Tag Archives: Tools

Let’s Share More and Duplicate Less at #ISTE12

Recently, I blogged about my first ISTE conference experience. After having some time to reflect, I want to share a few more thoughts and questions that have continued to bounce around in my head.

The theme of all of these ideas is the search for consistency from one’s educational philosophy to practice. I think many educators feel that their teaching philosophy is one that focuses on the student. It is a philosophy that values engagement, creativity, open-ended inquiry and exploration, as well as empowerment and respect. A philosophy that entails fostering collaboration and sharing among students and the creation of projects and meaningful products. Yet, when we step back and examine our practice, often times parts of this philosophy are missing, especially when it comes to practicing these tenets amongst ourselves. When we gather as educators, shouldn’t we practice our philosophy with one another?

Today, we talk about flipping the classroom but when will we flip the conference? While many of the ISTE conference materials were made available online during or after the event, they were rarely distributed prior to sessions in a way that would allow attendees to show up ready to discuss and engage in the material. ISTE was an amazing and rich experience but I believe it could have been even richer if there were less lecture and unidirectional dialogue in sessions and more collaboration, sharing, and discussion. In watching the post-conference Twitter feeds and blog posts, I’m continuing to learn so much content and I almost wish the content could be distributed before/after the conference so that sessions would be freed up for debate, sharing, questioning, and collaborative thinking.

The conference is such a unique opportunity for collaboration, creation, and communication across disciplines and roles, as people travel thousands of miles to gather face to face in one place. It seems like the perfect opportunity for people to sit down and deepen relationships, move beyond tools to think about their purpose and plan for technology use. It could be a chance for groups to make concrete plans and next steps about what we can each do for our own professional growth in using educational technologies and how we can share what we’ve learned to make a difference in our districts, our schools, and our classrooms.

We ask our students not to be consumers of media and technology tools but to be producers and creators of innovative works and collaborative products. What are the products that we each created at #ISTE12 that we can use to contribute to our local communities and the larger global education community?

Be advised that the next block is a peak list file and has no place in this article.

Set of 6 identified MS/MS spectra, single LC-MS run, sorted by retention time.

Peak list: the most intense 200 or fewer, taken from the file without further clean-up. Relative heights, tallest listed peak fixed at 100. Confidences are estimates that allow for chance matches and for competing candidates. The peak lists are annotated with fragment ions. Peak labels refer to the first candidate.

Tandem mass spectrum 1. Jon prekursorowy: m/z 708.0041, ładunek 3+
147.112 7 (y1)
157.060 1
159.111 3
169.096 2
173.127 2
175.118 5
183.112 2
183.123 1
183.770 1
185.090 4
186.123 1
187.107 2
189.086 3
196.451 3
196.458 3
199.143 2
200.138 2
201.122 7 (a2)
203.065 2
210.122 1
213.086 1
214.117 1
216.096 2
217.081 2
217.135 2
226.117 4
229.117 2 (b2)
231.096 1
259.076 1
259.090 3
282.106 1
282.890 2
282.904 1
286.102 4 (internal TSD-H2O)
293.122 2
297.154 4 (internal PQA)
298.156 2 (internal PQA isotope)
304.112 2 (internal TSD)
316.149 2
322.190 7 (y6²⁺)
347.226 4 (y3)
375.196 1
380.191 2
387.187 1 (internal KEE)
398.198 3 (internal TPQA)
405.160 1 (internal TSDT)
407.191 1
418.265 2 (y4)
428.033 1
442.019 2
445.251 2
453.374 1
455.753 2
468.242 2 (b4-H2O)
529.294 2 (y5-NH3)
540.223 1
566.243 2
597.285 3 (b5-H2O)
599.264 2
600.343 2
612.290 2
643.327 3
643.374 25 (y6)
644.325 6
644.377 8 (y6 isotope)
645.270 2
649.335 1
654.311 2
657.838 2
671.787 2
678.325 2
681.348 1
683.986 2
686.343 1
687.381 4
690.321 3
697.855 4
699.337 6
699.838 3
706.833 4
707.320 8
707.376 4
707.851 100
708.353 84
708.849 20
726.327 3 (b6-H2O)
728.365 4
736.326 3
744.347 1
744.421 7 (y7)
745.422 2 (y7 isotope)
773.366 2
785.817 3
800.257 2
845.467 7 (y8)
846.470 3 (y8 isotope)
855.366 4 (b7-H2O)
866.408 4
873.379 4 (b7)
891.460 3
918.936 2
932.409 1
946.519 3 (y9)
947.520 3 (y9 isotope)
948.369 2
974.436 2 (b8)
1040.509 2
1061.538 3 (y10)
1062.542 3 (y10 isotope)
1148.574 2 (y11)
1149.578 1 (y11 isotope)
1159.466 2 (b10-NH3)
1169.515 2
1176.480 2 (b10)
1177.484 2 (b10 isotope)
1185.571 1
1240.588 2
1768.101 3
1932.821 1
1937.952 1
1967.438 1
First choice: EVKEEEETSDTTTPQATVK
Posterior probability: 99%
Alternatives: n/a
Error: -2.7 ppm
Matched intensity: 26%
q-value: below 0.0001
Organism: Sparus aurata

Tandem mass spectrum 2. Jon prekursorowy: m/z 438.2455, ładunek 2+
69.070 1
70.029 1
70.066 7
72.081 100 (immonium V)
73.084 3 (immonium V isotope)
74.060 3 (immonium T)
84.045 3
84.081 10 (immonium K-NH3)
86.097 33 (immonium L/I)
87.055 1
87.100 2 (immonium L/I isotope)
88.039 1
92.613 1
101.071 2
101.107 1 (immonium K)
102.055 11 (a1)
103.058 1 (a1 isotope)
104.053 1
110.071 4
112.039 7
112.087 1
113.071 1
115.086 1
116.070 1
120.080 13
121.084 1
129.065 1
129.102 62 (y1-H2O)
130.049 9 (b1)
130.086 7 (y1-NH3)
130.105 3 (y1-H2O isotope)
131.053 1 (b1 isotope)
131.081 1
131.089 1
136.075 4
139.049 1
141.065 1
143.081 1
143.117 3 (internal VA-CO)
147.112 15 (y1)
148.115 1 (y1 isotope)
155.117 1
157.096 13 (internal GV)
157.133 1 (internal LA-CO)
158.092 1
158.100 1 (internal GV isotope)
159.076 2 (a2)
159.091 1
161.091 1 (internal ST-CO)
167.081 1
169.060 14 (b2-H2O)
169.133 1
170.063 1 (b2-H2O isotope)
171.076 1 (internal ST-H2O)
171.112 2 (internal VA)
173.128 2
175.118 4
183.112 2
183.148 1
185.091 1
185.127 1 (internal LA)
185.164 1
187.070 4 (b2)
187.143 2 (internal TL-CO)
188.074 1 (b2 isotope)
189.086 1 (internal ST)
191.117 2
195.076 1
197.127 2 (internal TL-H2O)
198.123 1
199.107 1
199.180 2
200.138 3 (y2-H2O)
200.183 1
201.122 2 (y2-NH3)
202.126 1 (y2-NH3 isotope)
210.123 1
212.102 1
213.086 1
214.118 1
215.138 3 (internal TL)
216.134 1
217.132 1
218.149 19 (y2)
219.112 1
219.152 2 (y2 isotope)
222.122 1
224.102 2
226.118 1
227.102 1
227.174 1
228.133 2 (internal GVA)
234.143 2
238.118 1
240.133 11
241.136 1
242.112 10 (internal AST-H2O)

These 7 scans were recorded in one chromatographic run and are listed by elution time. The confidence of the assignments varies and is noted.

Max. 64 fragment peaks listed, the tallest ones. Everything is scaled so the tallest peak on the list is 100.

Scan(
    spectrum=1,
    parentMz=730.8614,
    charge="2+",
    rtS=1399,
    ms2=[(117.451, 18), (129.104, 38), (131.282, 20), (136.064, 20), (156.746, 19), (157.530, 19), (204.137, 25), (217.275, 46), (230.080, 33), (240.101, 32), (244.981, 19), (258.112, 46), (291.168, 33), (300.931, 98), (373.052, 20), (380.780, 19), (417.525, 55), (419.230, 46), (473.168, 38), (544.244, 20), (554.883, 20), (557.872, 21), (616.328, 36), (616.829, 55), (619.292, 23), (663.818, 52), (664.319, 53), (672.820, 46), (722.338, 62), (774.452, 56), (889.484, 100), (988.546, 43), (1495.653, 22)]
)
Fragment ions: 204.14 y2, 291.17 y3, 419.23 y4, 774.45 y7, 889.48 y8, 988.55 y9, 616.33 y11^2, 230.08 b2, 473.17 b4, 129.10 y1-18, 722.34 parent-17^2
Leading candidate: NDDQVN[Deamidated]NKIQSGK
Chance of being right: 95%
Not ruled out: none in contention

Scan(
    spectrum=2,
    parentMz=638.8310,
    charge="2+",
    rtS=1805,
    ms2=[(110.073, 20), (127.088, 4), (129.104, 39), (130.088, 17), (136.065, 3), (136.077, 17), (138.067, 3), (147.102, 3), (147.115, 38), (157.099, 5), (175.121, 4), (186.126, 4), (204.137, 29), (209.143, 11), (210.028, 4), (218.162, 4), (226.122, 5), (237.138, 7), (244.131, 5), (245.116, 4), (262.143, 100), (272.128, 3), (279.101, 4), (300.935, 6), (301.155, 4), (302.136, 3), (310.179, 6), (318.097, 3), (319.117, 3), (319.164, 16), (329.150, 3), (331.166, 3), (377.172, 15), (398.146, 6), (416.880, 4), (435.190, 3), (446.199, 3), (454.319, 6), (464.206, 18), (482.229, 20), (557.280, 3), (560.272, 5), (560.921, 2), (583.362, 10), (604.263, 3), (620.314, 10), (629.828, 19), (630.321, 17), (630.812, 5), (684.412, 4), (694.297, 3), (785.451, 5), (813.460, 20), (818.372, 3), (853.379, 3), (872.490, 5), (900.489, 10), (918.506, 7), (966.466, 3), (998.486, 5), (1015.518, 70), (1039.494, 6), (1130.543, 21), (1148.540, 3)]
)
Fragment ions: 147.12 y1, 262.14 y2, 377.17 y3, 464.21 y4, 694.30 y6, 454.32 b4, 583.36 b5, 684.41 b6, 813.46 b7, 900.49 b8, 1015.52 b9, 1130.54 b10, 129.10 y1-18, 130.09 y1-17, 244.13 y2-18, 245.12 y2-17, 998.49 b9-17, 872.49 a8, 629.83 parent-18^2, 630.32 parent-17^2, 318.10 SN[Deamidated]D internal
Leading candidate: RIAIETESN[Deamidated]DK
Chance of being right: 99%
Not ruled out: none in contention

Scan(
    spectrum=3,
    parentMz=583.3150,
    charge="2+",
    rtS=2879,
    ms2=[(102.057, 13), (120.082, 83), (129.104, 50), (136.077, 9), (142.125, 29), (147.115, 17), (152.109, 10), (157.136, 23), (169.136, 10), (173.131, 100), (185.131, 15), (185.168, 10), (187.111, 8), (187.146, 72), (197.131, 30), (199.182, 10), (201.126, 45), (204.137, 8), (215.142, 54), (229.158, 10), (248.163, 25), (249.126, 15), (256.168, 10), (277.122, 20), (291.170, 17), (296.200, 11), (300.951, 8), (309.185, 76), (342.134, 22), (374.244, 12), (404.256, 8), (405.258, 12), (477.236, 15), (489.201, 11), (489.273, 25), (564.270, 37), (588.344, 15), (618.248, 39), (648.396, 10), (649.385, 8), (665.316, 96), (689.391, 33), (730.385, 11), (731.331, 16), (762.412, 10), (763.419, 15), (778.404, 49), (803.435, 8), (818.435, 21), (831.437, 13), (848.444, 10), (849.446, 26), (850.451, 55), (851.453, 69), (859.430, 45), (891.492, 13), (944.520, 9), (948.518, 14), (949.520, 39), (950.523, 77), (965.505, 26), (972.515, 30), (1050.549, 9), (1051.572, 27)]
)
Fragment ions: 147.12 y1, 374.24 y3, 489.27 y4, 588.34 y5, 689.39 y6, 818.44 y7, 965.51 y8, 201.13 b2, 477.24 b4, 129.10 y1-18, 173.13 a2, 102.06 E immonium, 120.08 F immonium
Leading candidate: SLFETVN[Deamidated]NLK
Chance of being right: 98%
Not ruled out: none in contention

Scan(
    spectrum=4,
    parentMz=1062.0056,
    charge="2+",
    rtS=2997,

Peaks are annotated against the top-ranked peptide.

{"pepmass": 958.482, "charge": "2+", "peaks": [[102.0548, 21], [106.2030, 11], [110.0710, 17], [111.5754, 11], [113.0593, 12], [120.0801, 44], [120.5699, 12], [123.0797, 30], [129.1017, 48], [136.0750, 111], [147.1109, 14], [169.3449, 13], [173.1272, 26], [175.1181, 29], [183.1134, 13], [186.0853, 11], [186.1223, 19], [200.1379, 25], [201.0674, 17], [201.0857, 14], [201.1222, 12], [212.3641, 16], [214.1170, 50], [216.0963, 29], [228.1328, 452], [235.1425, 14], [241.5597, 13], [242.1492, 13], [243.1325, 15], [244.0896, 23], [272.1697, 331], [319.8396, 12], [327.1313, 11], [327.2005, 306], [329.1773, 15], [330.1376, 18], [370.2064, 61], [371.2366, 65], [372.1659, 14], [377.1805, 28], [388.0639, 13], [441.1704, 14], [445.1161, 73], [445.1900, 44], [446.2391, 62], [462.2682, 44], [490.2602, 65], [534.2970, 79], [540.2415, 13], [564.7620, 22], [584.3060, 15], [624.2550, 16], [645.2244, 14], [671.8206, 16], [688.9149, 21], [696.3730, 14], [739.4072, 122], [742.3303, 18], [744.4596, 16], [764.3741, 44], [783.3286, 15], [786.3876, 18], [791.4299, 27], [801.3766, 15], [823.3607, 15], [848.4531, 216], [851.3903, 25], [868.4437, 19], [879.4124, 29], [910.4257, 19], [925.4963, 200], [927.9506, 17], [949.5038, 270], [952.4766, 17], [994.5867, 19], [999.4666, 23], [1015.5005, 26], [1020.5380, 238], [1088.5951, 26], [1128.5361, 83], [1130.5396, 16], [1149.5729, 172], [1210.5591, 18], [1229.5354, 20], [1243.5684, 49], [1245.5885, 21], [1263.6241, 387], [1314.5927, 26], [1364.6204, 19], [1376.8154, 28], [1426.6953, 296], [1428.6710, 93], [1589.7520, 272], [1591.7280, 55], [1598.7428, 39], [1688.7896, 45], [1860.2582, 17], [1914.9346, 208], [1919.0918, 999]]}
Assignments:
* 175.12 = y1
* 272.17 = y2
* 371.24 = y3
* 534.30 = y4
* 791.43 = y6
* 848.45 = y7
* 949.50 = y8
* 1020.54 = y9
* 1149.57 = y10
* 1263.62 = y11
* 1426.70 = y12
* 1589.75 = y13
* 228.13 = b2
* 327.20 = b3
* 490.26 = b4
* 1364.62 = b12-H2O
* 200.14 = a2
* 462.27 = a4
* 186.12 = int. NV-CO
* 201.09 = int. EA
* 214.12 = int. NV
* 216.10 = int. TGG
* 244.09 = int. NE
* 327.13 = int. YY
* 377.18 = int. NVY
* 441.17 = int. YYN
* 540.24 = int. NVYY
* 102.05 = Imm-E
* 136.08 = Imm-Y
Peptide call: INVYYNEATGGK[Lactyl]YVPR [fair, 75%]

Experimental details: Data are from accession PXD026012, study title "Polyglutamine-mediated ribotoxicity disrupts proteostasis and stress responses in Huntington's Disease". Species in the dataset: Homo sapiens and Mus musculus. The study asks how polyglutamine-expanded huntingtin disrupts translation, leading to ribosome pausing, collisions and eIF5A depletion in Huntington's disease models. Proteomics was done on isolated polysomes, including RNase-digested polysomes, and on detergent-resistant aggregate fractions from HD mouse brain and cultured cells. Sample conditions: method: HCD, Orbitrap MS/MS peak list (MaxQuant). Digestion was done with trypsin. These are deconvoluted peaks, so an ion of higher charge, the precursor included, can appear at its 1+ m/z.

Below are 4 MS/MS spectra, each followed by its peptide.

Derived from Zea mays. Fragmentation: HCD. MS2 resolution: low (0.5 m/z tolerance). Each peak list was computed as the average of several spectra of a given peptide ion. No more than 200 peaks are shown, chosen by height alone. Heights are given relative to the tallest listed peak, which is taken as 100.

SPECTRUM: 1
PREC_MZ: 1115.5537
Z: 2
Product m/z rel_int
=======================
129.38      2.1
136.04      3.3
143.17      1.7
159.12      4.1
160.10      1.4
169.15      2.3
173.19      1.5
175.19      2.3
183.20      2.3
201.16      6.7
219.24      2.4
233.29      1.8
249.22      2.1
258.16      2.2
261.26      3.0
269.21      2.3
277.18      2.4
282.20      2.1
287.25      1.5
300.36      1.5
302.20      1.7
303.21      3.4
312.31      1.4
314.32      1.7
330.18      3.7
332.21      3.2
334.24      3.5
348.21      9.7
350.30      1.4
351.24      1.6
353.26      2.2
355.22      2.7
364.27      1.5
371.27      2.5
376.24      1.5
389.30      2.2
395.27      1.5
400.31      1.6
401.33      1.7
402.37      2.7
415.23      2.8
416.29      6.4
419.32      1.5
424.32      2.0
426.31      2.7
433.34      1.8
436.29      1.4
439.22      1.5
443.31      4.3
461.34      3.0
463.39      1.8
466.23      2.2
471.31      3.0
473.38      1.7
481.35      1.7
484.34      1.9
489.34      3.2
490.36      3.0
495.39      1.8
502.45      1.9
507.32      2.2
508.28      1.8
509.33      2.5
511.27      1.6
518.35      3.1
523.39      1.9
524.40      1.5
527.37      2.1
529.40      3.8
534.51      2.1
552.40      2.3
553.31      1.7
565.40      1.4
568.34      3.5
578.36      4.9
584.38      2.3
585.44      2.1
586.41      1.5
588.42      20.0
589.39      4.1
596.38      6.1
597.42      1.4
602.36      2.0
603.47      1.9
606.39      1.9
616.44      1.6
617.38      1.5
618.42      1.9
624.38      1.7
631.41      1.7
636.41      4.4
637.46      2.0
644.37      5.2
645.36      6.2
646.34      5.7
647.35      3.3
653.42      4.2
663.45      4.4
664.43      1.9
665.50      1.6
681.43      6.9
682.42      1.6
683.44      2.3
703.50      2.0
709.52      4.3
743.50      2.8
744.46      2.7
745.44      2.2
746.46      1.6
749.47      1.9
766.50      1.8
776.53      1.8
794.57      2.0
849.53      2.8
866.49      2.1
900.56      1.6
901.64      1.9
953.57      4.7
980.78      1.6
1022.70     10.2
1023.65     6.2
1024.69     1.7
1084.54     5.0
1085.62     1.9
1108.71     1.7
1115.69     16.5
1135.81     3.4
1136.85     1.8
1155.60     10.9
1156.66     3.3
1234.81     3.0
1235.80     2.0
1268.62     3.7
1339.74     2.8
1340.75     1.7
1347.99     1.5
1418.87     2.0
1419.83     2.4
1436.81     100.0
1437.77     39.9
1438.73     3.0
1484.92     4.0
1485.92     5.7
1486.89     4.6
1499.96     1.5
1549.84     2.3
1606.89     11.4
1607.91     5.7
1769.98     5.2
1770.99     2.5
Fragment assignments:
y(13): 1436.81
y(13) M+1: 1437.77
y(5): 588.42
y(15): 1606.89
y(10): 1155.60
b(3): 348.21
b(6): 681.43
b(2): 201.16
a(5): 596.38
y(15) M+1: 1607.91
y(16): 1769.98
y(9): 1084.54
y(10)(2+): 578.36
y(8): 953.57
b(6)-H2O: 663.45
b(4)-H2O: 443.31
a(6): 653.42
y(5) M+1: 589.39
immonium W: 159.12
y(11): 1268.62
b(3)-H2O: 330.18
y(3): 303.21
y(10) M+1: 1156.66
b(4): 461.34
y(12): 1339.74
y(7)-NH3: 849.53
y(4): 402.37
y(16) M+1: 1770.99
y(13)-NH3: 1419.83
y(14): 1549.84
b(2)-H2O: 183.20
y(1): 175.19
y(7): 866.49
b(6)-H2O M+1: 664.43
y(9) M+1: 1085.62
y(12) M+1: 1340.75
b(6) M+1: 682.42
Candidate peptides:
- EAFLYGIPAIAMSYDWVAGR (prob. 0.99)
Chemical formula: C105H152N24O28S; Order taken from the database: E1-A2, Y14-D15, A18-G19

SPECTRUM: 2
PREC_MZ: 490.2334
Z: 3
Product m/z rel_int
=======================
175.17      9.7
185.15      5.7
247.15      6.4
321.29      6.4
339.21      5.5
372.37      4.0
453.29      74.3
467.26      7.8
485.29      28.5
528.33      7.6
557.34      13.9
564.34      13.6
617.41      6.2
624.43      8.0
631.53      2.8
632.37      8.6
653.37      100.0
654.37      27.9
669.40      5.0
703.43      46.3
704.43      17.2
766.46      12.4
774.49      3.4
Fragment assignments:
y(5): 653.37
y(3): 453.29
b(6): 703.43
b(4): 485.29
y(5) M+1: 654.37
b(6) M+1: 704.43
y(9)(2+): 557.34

One product could easily involve the many tools, resources, and ideas that were being shared across sessions, disciplines, and devices. I would love to see more unified collaboration and sharing, especially when we have so many tools at our disposal (e.g., Twitter, Google Docs, Evernote notebooks, Symbaloo mixes) to help each of us to share notes and links in real-time during the conference and asynchronously after it ends, so we can take advantage of being part of such a thoughtful community. I’m also guilty of curating my own tools, resources, and ideas from the conference and I understand that we each might be gathering specific resources for specific goals but I wonder if it’s still possible to share more and duplicate our work less. I was so excited to see this new compilation of posts with ISTE 2012 reflections and this Google Doc full of collaborative notes. I know many Google Docs and other backchannels were shared out during the conference and I hope we can gather them all in one place.

In addition to curating these resources for ourselves, I think it is just as important to document our learnings from the ISTE conference for others who could not attend or had not heard of the conference. While at ISTE, in a session where I ended up knowing most of the content, someone asked me why I was tweeting. I replied that I wasn’t tweeting for myself, I was tweeting for my PLN.

As an educator inspired by the Reggio Emilia approach, I believe deeply in the power of documentation to prompt reflection, demonstrate learning, and capture inquiry. I also believe that we need to model and practice what we are looking for in our classrooms and from our students. So I work to create products to document my own learning (e.g., blog posts, tweets, pinboards) so I can share it with others and engage them in a discussion about how, when, why, and if various tools and approaches I have learned about would fit in various educational settings. I worked hard to tweet throughout the conference but I was disappointed at the seemingly small number of people I saw tweeting through sessions and sharing out their ideas, tools, and questions.